Keilani Elizabeth Rose. Photography by Lia Crowe

In Studio interview With Keilani Rose

Actor, Dancer, DJ, Producer has several projects on the go

  • Mar. 26, 2021 7:30 a.m.

– Story by Lin Stranberg Photography by Lia Crowe

Keilani Elizabeth Rose is a Vancouver-based young woman with multiple talents, deep convictions and a very busy calendar. She dances, acts, writes, produces and even deejays—andshe makes her feature film debut this winter in The Sinners, a teen cult thriller that premiered at California’s Mammoth Lakes Film Festival under its pre-Netflix title of The Color Rose.

She has several projects on the go, all of which began during the pandemic.

“My best way of coping is to create,” she said.

So when COVID-19 hit last spring, she co-created FLIMSY, a web series, with two-time Grammy winner Printz Board and an all-star cast.

FLIMSY was born because we desperately needed some light and love to take our minds off of the heavy time the world was in. We found an innovative way to film in isolation, bring our community together across borders and countries despite the lockdown, and make some art. It kept our minds distracted, our hearts hopeful and the frequency positive.”

FLIMSY went on to win awards at international festivals, and Keilani went on to another collaboration with Printz Board on Within the Silence, a short film about domestic abuse involving a hearing-impaired seven-year-old, which she hopes will draw some much-needed attention to the disabled community.

After a deejaying stint in Tulum this winter, she’s back in Vancouver for a project dear to her heart. She’ll produce and play the lead in Breathe, an experimental short written by Cody Kearsley (of The CW’s Riverdale).

“Our hope is to uplift communities struggling with addiction and substance abuse, specifically the Indigenous community. Part of our exploration with this film is to create awarenessof the destructive generational effects of colonization on Indigenous peoples. It’s important to us to share this story through a resilient lens, which inspired us to establish the first Native Youth Mentorship Program, inviting local Indigenous youth to shadow crew members during principal filming so they can get a feel for the industry. I want them to know they can have a place and a voice here.”

As part of her journey, Keilani has also started to write her first feature film, a story about an Indigenous girl who survives the foster care system as part of the “Sixties Scoop” and finds her way back to the strength of her family and her community. Its working title is Sunflower. Keilani identifies strongly with the Indigenous community and her intersectional cultural heritage: she grew up in Prince George, BC, with a Hawaiian mother and Lheidli T’enneh antecedents, including the famed Granny Seymour, a highly honoured elder of the Lheidli T’enneh Nation.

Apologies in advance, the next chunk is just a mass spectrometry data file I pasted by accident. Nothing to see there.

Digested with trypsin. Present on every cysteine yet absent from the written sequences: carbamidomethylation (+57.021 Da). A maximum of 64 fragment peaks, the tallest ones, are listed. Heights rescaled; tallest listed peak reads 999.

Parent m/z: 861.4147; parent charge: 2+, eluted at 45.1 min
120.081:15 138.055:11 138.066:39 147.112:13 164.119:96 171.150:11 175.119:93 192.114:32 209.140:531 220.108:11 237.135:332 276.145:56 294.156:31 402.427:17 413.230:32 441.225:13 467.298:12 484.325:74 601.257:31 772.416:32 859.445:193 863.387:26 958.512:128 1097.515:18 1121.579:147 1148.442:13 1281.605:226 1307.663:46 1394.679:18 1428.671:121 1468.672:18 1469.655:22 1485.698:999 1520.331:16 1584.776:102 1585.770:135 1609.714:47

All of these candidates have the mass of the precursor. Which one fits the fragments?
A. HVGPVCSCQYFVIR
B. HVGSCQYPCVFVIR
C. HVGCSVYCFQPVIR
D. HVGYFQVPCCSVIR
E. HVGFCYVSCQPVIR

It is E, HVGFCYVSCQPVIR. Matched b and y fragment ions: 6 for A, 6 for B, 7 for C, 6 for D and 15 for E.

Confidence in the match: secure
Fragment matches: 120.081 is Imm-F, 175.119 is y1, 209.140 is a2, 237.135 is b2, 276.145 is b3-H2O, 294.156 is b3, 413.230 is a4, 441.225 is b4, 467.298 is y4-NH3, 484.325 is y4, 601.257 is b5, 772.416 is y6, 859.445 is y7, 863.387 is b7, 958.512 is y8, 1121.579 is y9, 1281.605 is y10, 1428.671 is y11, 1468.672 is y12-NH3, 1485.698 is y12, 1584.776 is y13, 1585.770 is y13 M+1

“Storytelling is part of my existence,” she said. “My people, both Lheidli T’enneh and Hawaiian, never had a written language before colonization: history, knowledge and culture had always been traditionally shared through stories, song, dance and chant. This is a beautiful way of life I get to represent and perpetuate with my creativity.”

Her Hawaiian mother, an accomplished hula dancer, was a huge influence.

“She really instilled in my sisters and me valuable lessons about creativity, following your heart and fighting for your beliefs. We grew up in poverty but our home was always filled with joy and love. Mamma made sure of that. She can make magic out of anything.”

With the support of her mom and her community, she was able to study dance as she grew up.

“Seeing all the sacrifices my mom made so that my sisters and I could grow up with our artistic outlets is something that stays with me every step of the way. Without her selflessness, my sisters and I would not be where we are today. We were also blessed to have in our corner angels like Judy Russell and Bunny Murray at Enchainement Dance Centre, who made space for us to access our brightest potential.”